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23rd July Current Affairs

Anti-Maritime Piracy Bill

(GS-III: Internal Security)

In News:

Government has come up with Anti-Maritime Piracy Bill 2019 will bring the UN Convention on the Law of the Sea into domestic law and enable Indian authorities to take action against piracy on the high seas.


A pirate is a seaman, or robber who attacks, seizes or destroys any ship on the high seas and sometimes even harbours at the shore.


India currently does not have legislation on matters of piracy on the high seas.

India ratified the UN Convention on the Law of the Sea in 1995 but was yet to enact it through the bill.

Need for the bill:

IPC is not valid for foreigners in international waters: Previously, pirates were prosecuted under the Indian Penal Code, 1860 (IPC). However, India’s sovereignty is delimited by the outer boundary of its territorial waters— 12 nautical miles from the coast. Acts of piracy committed by a foreigner outside India’s territorial waters cannot be an offence under the IPC, and those accused in piracy cases have been acquitted due to the lack of jurisdiction.

Incidence of Piracy: the Gulf of Aden has been one of the deadliest areas in the oceans due to a large number of piracy incidents. Due to an increased naval presence in the Gulf of Aden, it has been observed that piracy operations are shifting towards the east and south, which increases their proximity to India’s west coast.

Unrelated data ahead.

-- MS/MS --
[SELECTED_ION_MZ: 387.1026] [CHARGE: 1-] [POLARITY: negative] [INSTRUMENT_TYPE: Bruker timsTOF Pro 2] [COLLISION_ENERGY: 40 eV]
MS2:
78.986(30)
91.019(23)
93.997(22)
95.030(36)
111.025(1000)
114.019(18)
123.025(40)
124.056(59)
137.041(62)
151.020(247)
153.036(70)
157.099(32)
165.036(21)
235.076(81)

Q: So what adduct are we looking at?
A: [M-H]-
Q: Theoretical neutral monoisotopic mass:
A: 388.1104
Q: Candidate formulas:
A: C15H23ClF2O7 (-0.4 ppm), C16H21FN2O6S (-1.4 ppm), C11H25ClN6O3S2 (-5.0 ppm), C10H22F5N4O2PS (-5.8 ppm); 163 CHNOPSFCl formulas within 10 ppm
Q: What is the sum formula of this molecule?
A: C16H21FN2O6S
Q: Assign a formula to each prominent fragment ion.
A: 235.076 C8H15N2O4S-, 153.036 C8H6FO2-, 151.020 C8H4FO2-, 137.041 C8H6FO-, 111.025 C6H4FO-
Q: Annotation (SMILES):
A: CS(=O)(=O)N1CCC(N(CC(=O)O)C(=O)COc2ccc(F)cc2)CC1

18 Indians aboard a crude oil carrier were kidnapped off the coast of Nigeria last year.

Provisions in the Bill:

Definition: Piracy is defined as an act of violence or detention by the crew or passengers of a private vessel or private aircraft on high seas, directed against another vessel or aircraft and/or people or property on board.

Extra-territorial Jurisdictions: The Bill will apply to the sea beyond the Exclusive Economic Zone (EEZ), that is, beyond 200 nautical miles from India’s coastline.

However, it is unclear if it will apply to the EEZ that extends between 12 and 200 nautical miles from the coast of India.

Punishment: For committing acts of piracy, the convicts shall be punished with imprisonment for life or death in case the act of piracy itself causes the death or attempts to cause the death of another person.

Participating in or assisting acts of piracy will be punishable with up to 14 years of imprisonment and a fine.